Infant boy the first NZ quake victim laid to rest

The baby boy who is the youngest known victim of New Zealand's earthquake disaster was its first laid to rest, given a farewell Monday by grieving relatives who clutched stuffed toys and draped his tiny coffin in a comforter.

Baxtor Gowland, 5 months old, was sleeping in his home in the southern city of Christchurch when he was killed by masonry shaken loose by the quake that hit with sudden and brutal force last Tuesday, the family told The Associated Press. He died in a hospital.

Authorities have named just eight victims of the disaster — Gowland and another infant among them — and say they are struggling to identify many of the 140 other bodies pulled from the rubble because of the extent of their injuries.

Dozens of Gowland's family and friends, most wearing baby-blue ribbons pinned to their mourning black, gathered at a small chapel. A slideshow of the smiling infant's photographs flashed on a screen as Sarah McLachlan's song "Angel" echoed throughout the room.

After the ceremony, the tiny white casket, bearing a wreath of white flowers and draped at one end in a light-blue comforter, was carried by a single pallbearer to a waiting car. His mother watched, clutching a dark blue stuffed toy.

"Bax you are forever in our hearts we will always love you xo," the boy's father Shaun McKenna wrote on a Facebook tribute page, under a photo he uploaded of his son. "To The little man who made everyone smile who met him, may you look down upon us and help us remember your beautiful face."

Peter Croft, the child's great-uncle, read a statement to the AP thanking people from New Zealand and around the world for their support but asking for privacy during the funeral.

The official death toll from the quake rose to 148 on Monday after another body was found, and grave fears are held for about 50 other people who are unaccounted for, police Superintendent David Cliff said.

Among the dead or missing are dozens of foreign students, mostly Japanese and Chinese, from an international language school inside an office building that collapsed with up 120 people inside. Up to 22 other people may be buried in rubble at Christchurch Cathedral, most of them believed to be tourists climbing the bell tower for its panoramic views of the southern New Zealand city.

Distraught relatives, including many who flew in from overseas last week, met with officials again on Monday hoping for news on the identification process. "The waiting is the agonizing part," Cliff said.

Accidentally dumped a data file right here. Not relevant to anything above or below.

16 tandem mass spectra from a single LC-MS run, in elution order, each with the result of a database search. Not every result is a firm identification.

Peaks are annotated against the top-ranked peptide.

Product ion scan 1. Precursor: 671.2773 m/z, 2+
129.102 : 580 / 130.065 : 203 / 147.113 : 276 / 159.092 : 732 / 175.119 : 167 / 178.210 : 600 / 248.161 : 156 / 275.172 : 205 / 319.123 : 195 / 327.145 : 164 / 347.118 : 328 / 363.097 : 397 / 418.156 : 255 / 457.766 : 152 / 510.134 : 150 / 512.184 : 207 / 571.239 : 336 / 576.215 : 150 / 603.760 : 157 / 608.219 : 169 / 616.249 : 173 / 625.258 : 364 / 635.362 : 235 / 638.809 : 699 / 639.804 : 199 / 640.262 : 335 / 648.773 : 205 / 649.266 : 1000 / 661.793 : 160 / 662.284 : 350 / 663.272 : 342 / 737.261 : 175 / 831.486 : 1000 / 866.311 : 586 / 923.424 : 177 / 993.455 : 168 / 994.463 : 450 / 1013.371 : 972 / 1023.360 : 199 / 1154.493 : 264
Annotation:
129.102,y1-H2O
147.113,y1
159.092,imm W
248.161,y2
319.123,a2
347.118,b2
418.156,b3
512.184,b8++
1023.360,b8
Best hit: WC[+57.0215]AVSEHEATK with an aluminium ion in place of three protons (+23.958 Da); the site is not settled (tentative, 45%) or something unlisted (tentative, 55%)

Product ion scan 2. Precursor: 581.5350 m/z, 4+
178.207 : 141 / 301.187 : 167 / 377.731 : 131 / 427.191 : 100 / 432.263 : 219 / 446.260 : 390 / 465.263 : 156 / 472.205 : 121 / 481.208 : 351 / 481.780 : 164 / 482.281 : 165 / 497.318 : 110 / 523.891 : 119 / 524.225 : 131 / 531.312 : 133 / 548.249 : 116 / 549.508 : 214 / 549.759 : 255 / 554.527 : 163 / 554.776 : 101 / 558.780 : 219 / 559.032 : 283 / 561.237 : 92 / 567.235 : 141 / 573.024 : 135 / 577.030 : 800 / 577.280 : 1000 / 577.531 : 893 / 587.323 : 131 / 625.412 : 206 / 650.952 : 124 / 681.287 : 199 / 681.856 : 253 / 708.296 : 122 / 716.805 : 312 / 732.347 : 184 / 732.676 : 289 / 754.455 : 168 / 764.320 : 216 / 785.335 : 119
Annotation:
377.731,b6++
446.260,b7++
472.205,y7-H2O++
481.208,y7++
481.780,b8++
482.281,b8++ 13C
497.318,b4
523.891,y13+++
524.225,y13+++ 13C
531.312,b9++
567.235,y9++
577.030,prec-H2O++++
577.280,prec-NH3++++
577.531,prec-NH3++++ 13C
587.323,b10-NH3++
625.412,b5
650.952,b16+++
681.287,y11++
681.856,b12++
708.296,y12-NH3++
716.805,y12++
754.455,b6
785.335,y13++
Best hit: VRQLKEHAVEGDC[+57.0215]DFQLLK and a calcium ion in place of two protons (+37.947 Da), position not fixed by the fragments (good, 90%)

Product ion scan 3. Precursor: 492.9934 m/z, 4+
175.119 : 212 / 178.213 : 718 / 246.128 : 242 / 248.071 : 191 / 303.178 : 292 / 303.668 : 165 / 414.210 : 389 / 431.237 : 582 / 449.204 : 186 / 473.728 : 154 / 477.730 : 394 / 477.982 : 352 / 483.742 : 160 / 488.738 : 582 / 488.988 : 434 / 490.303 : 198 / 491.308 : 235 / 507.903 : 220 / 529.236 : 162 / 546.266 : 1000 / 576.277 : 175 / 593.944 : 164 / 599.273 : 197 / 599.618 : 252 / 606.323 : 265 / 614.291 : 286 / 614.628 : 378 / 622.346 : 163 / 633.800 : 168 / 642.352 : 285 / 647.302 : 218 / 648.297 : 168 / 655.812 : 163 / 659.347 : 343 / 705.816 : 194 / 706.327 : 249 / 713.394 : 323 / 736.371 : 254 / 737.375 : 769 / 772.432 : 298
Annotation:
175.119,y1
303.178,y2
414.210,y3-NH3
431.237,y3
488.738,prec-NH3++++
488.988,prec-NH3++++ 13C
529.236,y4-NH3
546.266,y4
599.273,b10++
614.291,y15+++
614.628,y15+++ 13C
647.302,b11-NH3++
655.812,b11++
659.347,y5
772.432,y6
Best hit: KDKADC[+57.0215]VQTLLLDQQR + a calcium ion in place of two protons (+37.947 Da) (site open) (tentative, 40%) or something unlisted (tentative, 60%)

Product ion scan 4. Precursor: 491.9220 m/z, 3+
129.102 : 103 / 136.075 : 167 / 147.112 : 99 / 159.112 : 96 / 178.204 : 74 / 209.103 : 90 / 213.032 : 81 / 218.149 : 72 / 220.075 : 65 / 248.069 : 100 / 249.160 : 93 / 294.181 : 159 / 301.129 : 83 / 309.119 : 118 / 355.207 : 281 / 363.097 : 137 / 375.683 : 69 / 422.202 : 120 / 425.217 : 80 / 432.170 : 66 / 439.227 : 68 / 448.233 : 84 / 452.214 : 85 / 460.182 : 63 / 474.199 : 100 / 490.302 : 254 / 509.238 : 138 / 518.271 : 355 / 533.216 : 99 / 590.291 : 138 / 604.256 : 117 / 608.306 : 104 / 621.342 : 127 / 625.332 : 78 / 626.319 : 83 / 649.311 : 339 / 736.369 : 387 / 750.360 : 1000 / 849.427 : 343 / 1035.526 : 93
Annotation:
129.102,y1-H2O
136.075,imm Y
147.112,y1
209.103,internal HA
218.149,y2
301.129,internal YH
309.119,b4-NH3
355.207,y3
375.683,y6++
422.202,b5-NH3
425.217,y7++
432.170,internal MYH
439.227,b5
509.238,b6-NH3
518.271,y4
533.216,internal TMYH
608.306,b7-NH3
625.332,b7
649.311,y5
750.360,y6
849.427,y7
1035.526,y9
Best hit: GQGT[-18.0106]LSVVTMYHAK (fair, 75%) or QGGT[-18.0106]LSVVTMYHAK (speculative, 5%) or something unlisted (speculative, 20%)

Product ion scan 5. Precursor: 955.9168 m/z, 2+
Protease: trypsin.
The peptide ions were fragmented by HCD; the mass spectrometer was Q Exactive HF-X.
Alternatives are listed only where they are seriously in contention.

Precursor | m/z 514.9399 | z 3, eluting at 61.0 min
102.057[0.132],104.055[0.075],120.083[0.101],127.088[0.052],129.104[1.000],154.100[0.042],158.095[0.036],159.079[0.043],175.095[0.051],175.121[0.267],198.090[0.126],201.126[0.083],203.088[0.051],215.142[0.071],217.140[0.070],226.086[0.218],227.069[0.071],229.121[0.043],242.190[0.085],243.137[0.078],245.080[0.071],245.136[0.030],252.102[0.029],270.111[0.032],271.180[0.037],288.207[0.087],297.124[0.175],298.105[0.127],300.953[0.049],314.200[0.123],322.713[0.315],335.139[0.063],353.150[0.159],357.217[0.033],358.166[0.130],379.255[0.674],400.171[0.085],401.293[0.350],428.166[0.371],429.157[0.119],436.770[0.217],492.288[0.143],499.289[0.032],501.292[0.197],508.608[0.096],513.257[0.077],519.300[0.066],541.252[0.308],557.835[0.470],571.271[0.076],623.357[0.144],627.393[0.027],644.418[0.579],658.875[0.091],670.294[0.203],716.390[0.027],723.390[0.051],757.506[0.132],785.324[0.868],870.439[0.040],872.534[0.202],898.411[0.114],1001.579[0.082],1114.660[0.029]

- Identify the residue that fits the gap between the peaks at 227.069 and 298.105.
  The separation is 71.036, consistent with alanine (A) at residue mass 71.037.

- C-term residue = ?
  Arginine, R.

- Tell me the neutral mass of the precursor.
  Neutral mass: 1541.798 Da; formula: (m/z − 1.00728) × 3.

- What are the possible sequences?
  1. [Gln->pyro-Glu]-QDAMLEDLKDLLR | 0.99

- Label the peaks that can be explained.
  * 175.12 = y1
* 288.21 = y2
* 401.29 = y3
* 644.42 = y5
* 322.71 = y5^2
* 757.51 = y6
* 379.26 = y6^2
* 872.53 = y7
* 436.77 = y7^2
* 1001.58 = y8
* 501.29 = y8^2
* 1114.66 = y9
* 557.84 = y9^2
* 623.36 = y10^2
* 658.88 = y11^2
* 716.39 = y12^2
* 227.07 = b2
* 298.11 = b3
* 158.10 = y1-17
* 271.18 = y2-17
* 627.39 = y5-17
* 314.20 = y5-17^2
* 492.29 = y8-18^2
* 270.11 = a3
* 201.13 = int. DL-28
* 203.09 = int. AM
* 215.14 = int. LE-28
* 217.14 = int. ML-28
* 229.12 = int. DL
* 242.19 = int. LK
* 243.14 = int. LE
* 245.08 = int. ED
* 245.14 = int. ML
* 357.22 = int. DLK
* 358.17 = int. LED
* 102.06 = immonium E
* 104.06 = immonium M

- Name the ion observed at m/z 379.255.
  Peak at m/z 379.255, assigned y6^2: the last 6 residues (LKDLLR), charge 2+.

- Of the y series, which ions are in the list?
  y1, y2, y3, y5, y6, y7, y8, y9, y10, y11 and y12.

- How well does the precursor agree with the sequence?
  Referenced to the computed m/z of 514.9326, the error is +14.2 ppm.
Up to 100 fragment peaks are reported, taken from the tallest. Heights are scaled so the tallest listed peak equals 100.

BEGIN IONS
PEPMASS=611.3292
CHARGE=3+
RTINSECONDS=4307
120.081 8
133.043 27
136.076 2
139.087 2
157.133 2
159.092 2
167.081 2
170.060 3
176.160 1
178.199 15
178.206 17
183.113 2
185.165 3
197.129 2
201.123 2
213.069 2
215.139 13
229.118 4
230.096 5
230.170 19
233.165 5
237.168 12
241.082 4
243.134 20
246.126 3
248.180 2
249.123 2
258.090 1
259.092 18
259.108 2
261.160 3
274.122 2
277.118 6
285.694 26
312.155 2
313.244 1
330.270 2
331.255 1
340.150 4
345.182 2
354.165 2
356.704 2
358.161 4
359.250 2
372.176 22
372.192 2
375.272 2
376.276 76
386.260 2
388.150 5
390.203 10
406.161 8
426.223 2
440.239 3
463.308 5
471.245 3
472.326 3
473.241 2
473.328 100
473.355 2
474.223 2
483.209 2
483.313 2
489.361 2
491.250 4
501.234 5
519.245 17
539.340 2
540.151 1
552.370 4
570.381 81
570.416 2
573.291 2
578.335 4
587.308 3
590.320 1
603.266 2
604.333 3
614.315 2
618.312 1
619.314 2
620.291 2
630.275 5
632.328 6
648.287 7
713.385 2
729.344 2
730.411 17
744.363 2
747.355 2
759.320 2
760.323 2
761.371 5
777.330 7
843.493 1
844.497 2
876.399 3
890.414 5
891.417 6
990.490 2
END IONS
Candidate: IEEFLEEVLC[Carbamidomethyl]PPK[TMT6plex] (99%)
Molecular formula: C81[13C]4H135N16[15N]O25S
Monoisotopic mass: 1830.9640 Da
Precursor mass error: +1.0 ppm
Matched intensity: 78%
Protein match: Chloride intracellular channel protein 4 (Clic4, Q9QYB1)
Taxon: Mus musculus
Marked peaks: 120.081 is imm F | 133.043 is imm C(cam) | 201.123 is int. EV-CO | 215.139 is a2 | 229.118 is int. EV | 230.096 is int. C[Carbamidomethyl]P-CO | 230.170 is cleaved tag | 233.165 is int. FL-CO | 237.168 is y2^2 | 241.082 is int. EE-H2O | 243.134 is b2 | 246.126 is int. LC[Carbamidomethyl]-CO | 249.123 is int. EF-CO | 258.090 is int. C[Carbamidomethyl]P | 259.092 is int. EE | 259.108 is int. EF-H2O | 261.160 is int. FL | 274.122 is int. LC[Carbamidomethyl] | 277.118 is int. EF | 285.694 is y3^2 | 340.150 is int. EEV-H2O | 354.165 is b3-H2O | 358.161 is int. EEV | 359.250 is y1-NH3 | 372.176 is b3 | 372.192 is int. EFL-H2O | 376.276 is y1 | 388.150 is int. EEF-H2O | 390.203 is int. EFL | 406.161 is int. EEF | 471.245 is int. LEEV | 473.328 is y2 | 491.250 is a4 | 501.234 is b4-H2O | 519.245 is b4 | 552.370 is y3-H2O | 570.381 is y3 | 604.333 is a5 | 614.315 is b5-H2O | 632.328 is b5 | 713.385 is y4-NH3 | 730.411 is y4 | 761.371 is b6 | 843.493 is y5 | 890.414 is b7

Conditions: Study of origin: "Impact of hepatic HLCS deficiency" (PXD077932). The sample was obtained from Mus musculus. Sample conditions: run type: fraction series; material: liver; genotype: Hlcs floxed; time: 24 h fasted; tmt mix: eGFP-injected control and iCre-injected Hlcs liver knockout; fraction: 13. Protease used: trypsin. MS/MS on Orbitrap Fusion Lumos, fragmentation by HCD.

The multinational team of more than 600 rescuers scrabbling through wrecked buildings in the decimated central area of the city last pulled a survivor from the ruins at mid-afternoon Wednesday, making it six days without finding anyone alive.

Prime Minister John Key announced the first package of financial measures aimed to help the stricken city get back on its feet — subsidies for employers worth 120 million New Zealand dollars ($90 million) to help pay salaries for some 50,000 people unable to go to work because of damage from the quake.

"It is designed to immediately put money into peoples' pockets and give them some confidence," Key said at a news conference in Wellington after a Cabinet meeting.

Key also said the expected economic cost of the earthquake saying was "in the order" of NZ$20 billion ($15 billion). Analysts had earlier put the cost at up to $12 billion.

He has vowed that Christchurch will be rebuilt, and to building standards that can withstand major earthquakes. Many of the buildings that collapsed or were badly damaged were built before New Zealand upgraded building codes to guard against quake damage in the 1970s.

Key said long-term measures being considered include an extra levy on all householders under New Zealand's compulsory quake insurance system to raise the estimated $4 billion needed to cover an insurance shortfall. A rise in the levy was not immediately announced.

Two minutes of silence will be observed on Tuesday, exactly one week after the disaster struck.

Engineers and planners say the city's decimated central area may be completely unusable for months to come and that at least a third of the buildings may have to be razed.

Steve McCarthy, the district council's chief engineer, said all buildings downtown in Christchurch met with the minimum requirement of international construction standards, but this was not enough to cope with the power of an earthquake as close and shallow as last week's temblor.

"It vertically lifted the ground and buildings and then dumped them back on the ground at two times the force of gravity," McCarthy said. "Consequently the buildings have failed, and it couldn't have been expected and it certainly wasn't designed for it."

Power and water supplies were gradually being restored to the city, though the clean-up efforts were being hampered by heavy layers of silt thrown up by the quake that are now caking in many places.


Associated Press writers Steve McMorran in Christchurch, New Zealand, and Ray Lilley in Wellington, New Zealand, contributed to this report.